One of my book groups recently read and discussed the historical novel Song Yet Sung by James McBride, and it led to some very stimulating conversation on a wide variety of topics. This unique and powerful story about an escaping slave on Maryland’s eastern shore in 1850 was intense and engrossing.
As the novel opens, Liz Spocott, an escaped slave from a plantation in Virginia, is being held captive with a dozen or so other blacks in the attic of Patty Cannon’s tavern. Patty is an infamous and ruthless slave trader who is not above stealing slaves from their owners in order to resell them. With a musket ball in her head, Liz drifts in and out of consciousness, chained to the floor of the attic, but gradually becomes aware of the others in the room, including an old woman who tells her “the Code,” a series of cryptic phrases designed to help escaping slaves. In return, Liz tells the room of her strange dreams of the future.
The group manages to escape from Miss Patty’s attic and scatter into the forests and marshes of the eastern shore. Miss Patty and her helpers are soon after them, wanting to recoup their losses, but Liz is also being pursued by Denwood Long, a notorious and talented slave catcher, hired by Liz’s owner at the plantation. Liz encounters an injured black boy, whom she helps, and a giant wild-looking man whom she assumes is his father, who leaves her some food and clothing as a thank you. Liz later encounters Amber, the slave of a poor farming widow named Kathleen Sullivan, who helps her to hide.
All along the way, Liz has her visions of the future and earns the nickname The Dreamer, which makes her even more intriguing. This adds a supernatural element to the novel, as her visions are clearly of the real future – our world today – but as seen through the eyes of a slave in 1850. It’s interesting, and even somewhat humorous, to hear Liz’s interpretation of the future she sees.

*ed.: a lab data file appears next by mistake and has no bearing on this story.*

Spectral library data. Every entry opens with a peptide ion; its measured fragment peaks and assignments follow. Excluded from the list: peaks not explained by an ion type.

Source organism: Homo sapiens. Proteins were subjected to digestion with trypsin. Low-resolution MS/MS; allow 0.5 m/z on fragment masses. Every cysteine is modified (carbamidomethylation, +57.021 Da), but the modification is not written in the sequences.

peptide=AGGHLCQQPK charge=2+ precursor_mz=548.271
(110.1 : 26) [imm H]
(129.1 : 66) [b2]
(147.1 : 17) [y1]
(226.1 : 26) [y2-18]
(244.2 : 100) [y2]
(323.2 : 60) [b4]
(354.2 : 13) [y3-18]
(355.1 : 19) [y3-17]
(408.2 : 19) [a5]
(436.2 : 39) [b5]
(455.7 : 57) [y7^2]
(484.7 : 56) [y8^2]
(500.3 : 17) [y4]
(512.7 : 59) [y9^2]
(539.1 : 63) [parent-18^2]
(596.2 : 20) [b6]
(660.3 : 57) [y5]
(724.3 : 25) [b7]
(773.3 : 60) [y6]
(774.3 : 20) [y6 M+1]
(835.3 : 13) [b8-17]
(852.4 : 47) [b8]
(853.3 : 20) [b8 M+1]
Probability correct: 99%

The action and point of view switch from one character to another, as Liz tries to elude her many pursuers and a wide variety of people step in to help her. What makes this novel unique among slavery fiction is the many and varied perspectives it offers. All sorts of characters are represented here – blacks, both free and slaves, and whites who are involved in slavery in a wide range of ways. Some, like Miss Patty and Denwood, make their livings with it, though Denwood’s feelings about slavery are more complex than they first appear. Others, like Kathleen, own slaves out of economic necessity but feel ambiguous about slavery. Still others, like some of the people in the local town, aren’t directly involved in slavery but are required to uphold its laws. In addition, this is not the typical fictional depiction of the cruel and wealthy plantation owners (though one of those does make a brief appearance); most of the white people in this novel are poor themselves, barely eking out a living as farmers or oystermen.
These varied perspectives make for a unique and complex novel that shows that the issue of slavery was not black and white (pun intended!) for many people but had many shades of gray. Woven throughout the book is “the Code” and insights into how blacks – both free and slaves – who wanted to help slaves escape used various signals and signs to communicate with each other. The author says at the end that much of this information came from his imagination but that he based the novel loosely on the life of Harriet Tubman and used various sources for historical details.
My book group found these varied perspectives very enlightening – they certainly sparked a lot of discussion. We also enjoyed the setting of the novel on Maryland’s eastern shore, in part because it is local to us, but also because most novels about slavery are set in the Deep South. Maryland’s eastern shore, close to the North and to freedom, attracted many escaped slaves and freed blacks, and the Underground Railroad was prominent there. Our discussion also veered into more contemporary topics, such as Liz’s visions of the future and the disparities that still exist today between the races. This captivating novel provided a unique view of the plight of slaves, with plenty of fodder for discussion, combining history with a touch of the supernatural. It was an all-around winner for our book group.
353 pages, Riverhead Books